"Old World Rye" for Recipes to Rival

The November challenge on Recipes to Rival, was hosted by Temperance of High on the Hog.  She chose a hearty, Old World Rye bread.  I pretty much stuck to the recipe, except for (you were waiting on that, right?) using my sourdough starter instead of powdered yeast.  I proofed a sponge with it overnight, then next morning, using the remaining ingredients, completed our recipe:

Old World Rye
A World of Breads by Dolores Casella, 1966

2 cups rye flour
1/4 cup cocoa
2 T yeast
1 1/2 cups warm water
1/2 cup molasses
2 tsp salt
2 T caraway seed
2 T butter
2 1/2 cups white flour or whole wheat flour (I used 1/2 cup whole wheat spelt here)

Combine the rye flour and cocoa. do not sift.
Dissolve the yeast in 1/2 cup warm water.
Mix molasses, 1 cup warm water, salt, and caraway seed in large mixing bowl.
Add the rye/cocoa mix, the proofed yeast, the butter and 1 cup white flour or whole wheat flour.
Beat until the dough is smooth.
Spread the remaining flour on a breadboard and kneed it into the dough
Add more flour if necessary to make a firm dough that is smooth and elastic.
Place in buttered bowl and cover. Allow to rise until double (about 2 hours).
Punch dough down, shape into a round loaf and place on a buttered cookie sheet that has been sprinkled with cornmeal.
Let rise about 50 minutes.
Bake at 375 for 35 to 40 minutes.

I've only recently started using a bread peel with my baking stone (now broken but still usable), and here's something learnt the hard way.  When letting your loaf rise the final time on the peel (is this generally done?), anyway, make sure to put lots of cornmeal under it. Otherwise, when you give it that good shake, which is supposed to slide it nicely off the peel and onto the stone, it won't go anywhere at all, whilst heat is escaping from the oven, and you're standing there wondering what to do now.  Any bakers out there with a better idea??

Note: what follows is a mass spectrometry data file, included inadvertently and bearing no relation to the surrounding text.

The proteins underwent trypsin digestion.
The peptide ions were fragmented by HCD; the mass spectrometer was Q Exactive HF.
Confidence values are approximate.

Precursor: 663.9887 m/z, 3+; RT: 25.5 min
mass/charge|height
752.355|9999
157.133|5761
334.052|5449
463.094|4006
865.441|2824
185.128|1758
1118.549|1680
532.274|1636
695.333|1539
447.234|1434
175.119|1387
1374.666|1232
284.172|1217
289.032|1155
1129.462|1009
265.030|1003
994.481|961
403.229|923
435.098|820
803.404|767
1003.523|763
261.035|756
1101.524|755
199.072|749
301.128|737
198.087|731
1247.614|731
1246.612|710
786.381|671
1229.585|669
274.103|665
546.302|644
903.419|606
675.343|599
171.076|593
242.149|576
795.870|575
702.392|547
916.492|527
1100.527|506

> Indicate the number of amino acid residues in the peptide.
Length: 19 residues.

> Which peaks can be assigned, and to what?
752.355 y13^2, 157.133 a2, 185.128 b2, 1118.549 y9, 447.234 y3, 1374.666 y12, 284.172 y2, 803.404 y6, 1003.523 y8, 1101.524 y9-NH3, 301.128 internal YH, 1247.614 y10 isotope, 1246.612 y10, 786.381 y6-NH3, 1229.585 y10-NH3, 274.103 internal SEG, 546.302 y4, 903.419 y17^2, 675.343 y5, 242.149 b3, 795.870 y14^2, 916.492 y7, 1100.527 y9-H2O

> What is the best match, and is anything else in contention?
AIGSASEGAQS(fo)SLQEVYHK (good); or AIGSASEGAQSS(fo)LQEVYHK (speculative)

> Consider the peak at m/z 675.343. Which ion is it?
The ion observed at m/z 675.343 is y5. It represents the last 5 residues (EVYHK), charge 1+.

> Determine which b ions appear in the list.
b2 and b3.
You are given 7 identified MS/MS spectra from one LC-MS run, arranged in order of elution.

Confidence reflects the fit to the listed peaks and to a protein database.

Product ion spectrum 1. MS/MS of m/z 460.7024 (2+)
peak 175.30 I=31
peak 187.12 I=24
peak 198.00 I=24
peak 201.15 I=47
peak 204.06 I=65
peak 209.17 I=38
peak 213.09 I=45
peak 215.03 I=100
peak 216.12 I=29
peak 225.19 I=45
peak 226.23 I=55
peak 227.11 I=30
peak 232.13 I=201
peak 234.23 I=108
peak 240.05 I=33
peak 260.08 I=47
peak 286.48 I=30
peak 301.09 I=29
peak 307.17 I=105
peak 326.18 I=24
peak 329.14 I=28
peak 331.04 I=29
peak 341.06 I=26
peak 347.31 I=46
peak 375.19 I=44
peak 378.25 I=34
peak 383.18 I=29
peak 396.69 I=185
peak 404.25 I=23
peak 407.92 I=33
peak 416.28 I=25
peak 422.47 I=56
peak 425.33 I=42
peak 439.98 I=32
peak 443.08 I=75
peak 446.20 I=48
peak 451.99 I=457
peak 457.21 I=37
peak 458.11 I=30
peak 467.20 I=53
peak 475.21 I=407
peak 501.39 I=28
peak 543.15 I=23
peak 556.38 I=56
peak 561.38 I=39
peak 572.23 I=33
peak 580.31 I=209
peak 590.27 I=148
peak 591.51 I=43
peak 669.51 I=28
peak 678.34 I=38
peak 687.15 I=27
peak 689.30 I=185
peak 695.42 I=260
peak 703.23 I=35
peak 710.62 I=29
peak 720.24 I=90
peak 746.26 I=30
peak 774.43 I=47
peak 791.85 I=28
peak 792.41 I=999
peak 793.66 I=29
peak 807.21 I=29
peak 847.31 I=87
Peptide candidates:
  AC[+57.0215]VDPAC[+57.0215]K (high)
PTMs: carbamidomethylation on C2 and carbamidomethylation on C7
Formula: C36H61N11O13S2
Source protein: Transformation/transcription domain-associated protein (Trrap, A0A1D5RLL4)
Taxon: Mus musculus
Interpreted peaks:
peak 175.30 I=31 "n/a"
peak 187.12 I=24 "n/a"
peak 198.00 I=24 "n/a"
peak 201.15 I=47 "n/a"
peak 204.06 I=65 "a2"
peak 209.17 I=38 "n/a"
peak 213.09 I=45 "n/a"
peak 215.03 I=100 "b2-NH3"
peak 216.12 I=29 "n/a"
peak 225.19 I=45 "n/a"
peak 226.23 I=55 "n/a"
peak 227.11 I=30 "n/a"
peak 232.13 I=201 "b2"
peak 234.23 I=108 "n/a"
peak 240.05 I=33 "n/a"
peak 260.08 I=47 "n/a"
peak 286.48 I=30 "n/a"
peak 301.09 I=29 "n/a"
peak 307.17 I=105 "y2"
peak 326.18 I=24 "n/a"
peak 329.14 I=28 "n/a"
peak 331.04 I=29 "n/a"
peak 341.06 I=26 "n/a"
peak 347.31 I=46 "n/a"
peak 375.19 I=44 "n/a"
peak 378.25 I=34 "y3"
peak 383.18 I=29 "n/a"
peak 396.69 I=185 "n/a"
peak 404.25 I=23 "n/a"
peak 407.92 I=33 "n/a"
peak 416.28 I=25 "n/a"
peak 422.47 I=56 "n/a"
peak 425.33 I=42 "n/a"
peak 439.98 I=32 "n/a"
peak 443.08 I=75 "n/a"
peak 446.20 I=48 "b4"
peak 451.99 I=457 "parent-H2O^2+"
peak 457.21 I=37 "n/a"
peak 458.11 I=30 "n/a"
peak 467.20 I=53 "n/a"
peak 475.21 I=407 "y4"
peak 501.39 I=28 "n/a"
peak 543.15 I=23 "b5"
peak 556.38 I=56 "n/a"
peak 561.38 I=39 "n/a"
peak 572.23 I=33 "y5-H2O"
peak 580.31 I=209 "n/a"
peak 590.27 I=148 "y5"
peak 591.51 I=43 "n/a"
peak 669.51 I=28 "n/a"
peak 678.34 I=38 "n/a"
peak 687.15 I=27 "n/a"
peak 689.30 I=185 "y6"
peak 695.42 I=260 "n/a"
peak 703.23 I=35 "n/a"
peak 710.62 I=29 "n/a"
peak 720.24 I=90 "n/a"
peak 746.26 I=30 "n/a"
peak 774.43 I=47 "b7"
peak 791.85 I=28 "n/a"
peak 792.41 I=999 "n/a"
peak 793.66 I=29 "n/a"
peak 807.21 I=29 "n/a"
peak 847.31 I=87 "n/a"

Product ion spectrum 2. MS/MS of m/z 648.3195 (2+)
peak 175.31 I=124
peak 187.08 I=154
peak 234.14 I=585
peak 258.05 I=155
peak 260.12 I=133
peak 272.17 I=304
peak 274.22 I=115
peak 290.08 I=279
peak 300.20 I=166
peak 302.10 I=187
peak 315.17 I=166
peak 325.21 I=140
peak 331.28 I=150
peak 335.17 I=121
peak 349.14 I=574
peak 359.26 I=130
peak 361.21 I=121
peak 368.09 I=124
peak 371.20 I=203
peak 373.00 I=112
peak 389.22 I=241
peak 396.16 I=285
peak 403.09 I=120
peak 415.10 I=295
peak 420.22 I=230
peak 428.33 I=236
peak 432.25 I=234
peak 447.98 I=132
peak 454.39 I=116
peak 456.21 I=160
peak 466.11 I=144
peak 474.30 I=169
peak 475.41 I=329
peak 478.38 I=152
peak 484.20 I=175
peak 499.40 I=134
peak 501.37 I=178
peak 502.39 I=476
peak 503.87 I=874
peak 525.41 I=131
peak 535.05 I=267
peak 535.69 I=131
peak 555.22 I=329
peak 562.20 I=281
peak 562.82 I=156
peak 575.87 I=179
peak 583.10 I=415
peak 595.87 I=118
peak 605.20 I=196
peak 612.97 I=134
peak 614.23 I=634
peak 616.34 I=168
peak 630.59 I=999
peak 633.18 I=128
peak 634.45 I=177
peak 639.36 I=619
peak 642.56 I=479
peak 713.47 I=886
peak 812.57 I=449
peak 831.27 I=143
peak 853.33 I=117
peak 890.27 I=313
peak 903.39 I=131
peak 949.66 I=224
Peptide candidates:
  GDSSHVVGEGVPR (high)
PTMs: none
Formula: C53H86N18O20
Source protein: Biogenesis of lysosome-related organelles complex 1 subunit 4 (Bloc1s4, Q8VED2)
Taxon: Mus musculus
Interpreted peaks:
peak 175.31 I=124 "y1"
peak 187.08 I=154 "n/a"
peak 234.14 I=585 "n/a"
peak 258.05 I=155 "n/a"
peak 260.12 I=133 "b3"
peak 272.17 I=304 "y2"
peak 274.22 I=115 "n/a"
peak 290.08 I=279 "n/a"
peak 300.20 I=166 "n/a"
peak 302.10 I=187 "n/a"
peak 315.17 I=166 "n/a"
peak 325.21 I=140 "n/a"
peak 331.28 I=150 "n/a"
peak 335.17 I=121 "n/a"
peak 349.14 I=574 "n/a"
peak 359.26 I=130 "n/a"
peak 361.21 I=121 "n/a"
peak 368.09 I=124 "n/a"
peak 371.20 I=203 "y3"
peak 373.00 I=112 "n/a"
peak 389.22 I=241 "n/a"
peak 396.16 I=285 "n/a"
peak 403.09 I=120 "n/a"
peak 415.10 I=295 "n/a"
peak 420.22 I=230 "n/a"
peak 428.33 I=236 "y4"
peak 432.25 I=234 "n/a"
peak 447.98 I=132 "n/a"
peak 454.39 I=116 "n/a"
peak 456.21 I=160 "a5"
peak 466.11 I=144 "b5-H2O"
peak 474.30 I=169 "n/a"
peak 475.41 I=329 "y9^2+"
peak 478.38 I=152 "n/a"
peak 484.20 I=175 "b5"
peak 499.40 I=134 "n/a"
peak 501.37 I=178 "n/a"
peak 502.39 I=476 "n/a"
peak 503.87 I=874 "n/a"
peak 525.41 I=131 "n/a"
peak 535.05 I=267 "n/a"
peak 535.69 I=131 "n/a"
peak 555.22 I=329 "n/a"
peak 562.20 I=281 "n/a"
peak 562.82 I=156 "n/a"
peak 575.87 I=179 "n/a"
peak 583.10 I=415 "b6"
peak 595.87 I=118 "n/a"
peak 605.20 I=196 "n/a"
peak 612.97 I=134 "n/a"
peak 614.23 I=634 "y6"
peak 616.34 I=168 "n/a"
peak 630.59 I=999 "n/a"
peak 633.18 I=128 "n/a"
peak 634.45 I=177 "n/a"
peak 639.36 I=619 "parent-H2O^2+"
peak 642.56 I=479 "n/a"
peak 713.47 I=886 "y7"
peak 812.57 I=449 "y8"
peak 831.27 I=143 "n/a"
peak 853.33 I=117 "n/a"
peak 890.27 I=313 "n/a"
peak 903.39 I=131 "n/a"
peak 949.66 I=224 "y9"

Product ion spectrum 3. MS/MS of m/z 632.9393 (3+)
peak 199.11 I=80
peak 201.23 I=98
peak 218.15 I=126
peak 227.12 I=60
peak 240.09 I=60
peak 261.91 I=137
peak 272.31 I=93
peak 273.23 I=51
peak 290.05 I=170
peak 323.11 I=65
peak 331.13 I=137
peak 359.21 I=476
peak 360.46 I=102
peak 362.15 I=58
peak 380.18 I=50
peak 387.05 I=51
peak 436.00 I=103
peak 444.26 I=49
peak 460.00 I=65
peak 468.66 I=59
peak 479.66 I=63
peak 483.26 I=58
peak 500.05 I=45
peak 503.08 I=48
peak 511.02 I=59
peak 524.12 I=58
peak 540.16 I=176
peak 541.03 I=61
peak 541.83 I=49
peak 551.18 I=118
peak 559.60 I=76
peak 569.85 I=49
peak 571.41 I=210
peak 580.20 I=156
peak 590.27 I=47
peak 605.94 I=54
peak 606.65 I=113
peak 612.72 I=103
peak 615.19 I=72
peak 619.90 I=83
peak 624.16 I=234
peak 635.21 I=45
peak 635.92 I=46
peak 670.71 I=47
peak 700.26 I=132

This bread was very flavorful, with the molasses and caraway being right out front. A bit too much molasses for my taste, to be honest.  The cocoa was not really evident, but I'm sure added to the depth of taste as well as the color.  If you've been wondering how in the world those old German bakers got their dense, dark rye bread, without adding molasses, cocoa, caramel color, coffee grounds, etc. etc., I found a very informative  post on Jugalbandi called "Devil's Fart Bread" - the true meaning of pumpernickel, just so you know. I didn't make that up. A good link to send any adolescent boys in your family.


Ivy said...

Thanks for passing from my blog. Your bread looks beautiful and I can imagine how wonderful the house smelled.

Angry Asian said...

your bread looks great and awesome that you used your own starter than than yeast. i tried twice and it just wasn't working out.